Jennifer Feller and Sam Palmer met in 1995 working at Patagonia on Newbury Street, and now their lives have come full circle- running a business together that repurposes old Patagonia fleeces into hip, protective Kindle and iPad cases. Their company, ReFleece, came out of their shared environmental ethos and Sam’s tinkering in their Arlington basement.
A product designer who had worked at Patagonia helping to develop their first surfboard, Sam was working at a startup solar company that laid him off. Looking to start his own company and product line, he used some old fleeces he had lying around from his Patagonia days to create a bowl. “Bowls are cool, but we wanted something with a little more utility,” Jennifer told me. They started brainstorming more useful products and came up with their first line of electronics cases. “When you look at fleece, you think of the outdoors- indestructible, put it in a backpack, protective, lightweight, and water-protective. They weigh nothing; these are the same qualities you’d want to protect an electronic,” explained Jennifer.
Jennifer and Sam considered sustainability at every level of the manufacturing process. The lining for the cases is made out of discarded Patagonia jackets that are cleaned, cut, and pressed. The outer shell is made from a 100% post-consumer and post-industrial scrap fleece, which is made out of recycled plastic bottles. The cases are made to be recycled- thus they have no glue to interfere with the recycling process. They do not add any dyes, which means that no excess dyes end up in our water systems or as waste. The cases are designed and prototyped in Somerville and Arlington, and the cases are manufactured in the U.S. Finally, the packaging is recyclable or compostable, and they ship the packages without plastic bags when possible (fleece is waterproof- so why waste the bags?).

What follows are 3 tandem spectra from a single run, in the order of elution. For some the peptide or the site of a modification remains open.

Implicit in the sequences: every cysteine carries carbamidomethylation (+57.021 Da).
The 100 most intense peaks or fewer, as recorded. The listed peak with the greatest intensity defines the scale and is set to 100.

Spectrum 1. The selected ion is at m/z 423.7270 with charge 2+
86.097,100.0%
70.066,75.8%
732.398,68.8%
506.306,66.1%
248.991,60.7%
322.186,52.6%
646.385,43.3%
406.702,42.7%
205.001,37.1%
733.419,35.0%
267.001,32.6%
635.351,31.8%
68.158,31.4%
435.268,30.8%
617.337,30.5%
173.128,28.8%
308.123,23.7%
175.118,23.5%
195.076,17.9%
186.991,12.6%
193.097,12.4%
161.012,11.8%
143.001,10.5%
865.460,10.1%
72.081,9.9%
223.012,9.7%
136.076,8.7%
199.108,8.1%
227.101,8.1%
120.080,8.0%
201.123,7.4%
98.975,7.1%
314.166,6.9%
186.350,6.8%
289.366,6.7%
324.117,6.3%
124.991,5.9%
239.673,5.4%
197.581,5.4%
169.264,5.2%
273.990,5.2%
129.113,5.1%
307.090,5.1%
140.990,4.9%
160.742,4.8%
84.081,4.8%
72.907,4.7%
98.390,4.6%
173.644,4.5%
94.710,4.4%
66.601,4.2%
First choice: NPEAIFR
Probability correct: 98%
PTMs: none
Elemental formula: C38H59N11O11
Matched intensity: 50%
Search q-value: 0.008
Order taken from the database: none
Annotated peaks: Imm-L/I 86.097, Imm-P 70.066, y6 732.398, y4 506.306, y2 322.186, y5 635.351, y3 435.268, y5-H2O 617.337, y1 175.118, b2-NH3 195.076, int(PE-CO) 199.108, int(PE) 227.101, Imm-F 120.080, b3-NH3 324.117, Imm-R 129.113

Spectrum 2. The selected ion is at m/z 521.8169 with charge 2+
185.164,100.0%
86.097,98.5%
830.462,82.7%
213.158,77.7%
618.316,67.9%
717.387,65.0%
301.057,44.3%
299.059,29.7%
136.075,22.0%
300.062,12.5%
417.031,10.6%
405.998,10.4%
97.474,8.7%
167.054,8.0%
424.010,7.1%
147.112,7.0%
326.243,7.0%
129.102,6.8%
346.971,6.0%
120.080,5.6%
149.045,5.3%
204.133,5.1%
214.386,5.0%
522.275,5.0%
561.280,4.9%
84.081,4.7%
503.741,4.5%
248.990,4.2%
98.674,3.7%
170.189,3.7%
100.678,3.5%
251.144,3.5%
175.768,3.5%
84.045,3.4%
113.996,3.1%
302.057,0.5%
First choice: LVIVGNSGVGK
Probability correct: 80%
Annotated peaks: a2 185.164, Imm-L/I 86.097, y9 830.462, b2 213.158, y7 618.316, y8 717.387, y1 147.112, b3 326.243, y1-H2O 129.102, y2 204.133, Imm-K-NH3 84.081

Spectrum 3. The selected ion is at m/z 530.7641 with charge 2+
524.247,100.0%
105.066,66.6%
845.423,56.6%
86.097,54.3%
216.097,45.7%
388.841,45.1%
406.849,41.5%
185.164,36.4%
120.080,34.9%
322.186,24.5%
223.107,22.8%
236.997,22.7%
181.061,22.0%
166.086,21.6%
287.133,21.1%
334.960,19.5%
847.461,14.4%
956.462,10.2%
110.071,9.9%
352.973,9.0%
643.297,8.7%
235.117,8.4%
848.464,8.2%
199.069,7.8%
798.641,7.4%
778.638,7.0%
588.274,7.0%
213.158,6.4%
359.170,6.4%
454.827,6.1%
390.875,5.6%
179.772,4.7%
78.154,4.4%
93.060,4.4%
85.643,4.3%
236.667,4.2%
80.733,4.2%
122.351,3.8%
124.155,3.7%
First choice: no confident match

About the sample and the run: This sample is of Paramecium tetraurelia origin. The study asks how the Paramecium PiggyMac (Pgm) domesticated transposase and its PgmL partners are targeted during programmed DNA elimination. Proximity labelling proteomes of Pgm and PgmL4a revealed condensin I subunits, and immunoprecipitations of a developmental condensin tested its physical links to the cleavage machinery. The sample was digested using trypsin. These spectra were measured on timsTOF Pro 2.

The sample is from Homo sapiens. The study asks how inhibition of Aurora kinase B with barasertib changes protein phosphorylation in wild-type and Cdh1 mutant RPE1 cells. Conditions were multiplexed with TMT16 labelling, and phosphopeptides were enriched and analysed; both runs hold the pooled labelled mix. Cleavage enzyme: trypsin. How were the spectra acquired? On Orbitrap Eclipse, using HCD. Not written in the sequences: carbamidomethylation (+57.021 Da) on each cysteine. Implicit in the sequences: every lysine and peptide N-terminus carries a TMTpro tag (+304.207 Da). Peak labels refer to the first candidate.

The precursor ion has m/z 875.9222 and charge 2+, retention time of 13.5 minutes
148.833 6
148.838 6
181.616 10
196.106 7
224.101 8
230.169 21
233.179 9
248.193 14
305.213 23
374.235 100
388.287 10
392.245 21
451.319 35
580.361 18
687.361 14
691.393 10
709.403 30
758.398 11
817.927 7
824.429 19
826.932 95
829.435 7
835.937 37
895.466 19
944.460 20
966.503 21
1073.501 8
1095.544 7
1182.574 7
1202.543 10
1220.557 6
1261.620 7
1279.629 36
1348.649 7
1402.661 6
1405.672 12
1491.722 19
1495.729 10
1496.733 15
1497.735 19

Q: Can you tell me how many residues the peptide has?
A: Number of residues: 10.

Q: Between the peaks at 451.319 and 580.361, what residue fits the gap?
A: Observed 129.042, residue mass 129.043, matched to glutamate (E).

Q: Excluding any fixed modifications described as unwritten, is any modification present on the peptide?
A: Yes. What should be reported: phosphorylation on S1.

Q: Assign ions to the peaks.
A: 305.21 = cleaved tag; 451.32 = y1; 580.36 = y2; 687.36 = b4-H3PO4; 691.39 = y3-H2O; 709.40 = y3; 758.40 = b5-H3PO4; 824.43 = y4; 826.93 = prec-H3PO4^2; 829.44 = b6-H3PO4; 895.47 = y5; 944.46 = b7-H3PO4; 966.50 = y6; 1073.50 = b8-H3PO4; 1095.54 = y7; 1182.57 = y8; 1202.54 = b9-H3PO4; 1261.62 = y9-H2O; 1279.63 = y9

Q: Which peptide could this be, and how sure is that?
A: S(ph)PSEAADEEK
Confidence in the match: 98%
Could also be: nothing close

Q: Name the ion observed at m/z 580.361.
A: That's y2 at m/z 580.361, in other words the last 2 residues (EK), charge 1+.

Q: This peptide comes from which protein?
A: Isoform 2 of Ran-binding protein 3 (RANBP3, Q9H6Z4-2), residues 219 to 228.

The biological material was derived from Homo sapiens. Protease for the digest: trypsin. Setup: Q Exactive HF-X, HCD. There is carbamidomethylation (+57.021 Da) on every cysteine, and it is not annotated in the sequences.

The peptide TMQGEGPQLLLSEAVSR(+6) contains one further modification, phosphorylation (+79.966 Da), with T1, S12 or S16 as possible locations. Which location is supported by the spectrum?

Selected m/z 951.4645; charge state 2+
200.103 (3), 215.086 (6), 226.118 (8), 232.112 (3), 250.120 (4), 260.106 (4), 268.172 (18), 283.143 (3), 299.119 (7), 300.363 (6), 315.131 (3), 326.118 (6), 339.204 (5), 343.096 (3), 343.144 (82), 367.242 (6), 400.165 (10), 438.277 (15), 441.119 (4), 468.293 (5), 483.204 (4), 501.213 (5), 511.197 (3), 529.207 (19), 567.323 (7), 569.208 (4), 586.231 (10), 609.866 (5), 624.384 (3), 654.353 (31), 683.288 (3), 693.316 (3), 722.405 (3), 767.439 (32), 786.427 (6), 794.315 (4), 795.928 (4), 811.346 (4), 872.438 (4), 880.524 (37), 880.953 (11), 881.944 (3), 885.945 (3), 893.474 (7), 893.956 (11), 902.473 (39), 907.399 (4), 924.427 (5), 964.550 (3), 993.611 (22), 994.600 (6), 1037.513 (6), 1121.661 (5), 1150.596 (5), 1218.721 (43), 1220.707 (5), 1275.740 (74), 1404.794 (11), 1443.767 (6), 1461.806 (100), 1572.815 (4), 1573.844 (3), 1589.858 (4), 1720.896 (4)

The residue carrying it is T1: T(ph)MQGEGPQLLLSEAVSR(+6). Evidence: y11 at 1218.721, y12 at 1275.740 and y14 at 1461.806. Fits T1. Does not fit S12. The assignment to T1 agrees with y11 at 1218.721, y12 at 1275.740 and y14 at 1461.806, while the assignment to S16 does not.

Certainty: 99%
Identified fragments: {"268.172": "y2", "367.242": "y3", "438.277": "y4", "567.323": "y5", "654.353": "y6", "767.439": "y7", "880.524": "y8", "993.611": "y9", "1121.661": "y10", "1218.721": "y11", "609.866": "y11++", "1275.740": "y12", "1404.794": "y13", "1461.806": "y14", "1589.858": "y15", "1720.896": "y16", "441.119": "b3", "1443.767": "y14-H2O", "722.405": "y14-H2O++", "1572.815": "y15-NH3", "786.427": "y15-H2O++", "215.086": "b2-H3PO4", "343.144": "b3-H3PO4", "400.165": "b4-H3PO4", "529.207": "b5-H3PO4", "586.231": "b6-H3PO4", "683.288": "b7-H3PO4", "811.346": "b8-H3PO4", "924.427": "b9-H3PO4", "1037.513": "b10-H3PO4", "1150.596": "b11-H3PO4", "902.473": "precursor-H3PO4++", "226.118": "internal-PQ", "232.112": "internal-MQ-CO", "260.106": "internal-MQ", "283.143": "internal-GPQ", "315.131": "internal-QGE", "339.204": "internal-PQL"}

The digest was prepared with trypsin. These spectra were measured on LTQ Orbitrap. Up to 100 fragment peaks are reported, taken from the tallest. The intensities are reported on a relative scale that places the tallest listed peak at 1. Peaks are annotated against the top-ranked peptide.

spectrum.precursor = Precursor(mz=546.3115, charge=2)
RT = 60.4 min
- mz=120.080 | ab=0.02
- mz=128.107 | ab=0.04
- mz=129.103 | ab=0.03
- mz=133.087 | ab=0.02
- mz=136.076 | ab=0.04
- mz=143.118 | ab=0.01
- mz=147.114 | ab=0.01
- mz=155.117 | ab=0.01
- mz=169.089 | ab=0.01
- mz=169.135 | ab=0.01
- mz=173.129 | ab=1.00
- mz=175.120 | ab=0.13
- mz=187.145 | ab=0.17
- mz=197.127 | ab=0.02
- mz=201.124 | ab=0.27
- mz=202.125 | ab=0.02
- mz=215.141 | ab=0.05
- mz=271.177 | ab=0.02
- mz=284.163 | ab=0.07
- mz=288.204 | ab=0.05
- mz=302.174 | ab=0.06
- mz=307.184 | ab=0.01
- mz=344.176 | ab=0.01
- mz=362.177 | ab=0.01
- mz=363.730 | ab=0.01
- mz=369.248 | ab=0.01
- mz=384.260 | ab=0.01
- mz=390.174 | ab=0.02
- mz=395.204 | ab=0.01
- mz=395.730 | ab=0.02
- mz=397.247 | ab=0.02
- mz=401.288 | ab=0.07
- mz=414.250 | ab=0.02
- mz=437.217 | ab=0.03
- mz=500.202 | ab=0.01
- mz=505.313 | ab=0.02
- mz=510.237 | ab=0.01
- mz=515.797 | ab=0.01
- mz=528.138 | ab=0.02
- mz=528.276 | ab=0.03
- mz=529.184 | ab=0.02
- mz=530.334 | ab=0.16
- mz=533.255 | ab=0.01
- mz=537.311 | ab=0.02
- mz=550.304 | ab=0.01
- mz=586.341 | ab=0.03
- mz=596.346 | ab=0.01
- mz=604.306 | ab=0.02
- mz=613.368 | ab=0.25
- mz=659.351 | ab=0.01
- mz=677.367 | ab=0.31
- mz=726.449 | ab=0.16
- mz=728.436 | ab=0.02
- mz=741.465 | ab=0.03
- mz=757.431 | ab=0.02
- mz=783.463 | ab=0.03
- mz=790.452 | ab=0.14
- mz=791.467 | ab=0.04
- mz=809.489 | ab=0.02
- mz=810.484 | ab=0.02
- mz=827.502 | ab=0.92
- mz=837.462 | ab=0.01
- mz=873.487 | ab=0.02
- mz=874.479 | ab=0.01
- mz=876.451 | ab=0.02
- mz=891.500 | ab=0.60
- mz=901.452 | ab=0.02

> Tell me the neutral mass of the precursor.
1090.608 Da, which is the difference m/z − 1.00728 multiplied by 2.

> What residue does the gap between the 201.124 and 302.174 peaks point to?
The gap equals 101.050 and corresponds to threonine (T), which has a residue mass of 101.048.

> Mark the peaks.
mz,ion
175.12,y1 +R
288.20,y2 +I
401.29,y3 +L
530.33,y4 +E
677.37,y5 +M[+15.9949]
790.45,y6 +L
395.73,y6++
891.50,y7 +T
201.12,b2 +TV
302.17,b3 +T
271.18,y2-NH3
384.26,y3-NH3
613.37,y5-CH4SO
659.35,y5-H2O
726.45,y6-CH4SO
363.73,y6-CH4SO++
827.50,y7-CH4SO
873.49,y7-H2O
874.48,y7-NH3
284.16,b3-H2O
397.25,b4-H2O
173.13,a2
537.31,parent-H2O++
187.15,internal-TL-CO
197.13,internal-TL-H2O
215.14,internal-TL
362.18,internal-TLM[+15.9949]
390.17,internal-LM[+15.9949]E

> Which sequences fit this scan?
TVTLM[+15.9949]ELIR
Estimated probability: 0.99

They have a new line of products coming out- so stay tuned to find out what’s next for ReFleece.
You can check out ReFleece here: http://www.refleece.com/
Learn more about Patagonia’s Common Threads recycling program.
About the green blog
Helping Boston live a greener, more environmentally friendly life.
Christopher Reidy covers business for the Globe.
Doug Struck covers environmental issues from Boston.
Glenn Yoder produces Boston.com's Lifestyle pages.
Eric Bauer is site architect of Boston.com.
Bennie DiNardo is the Boston Globe's deputy managing editor/multimedia.
Dara Olmsted is a local sustainability professional focusing on green living.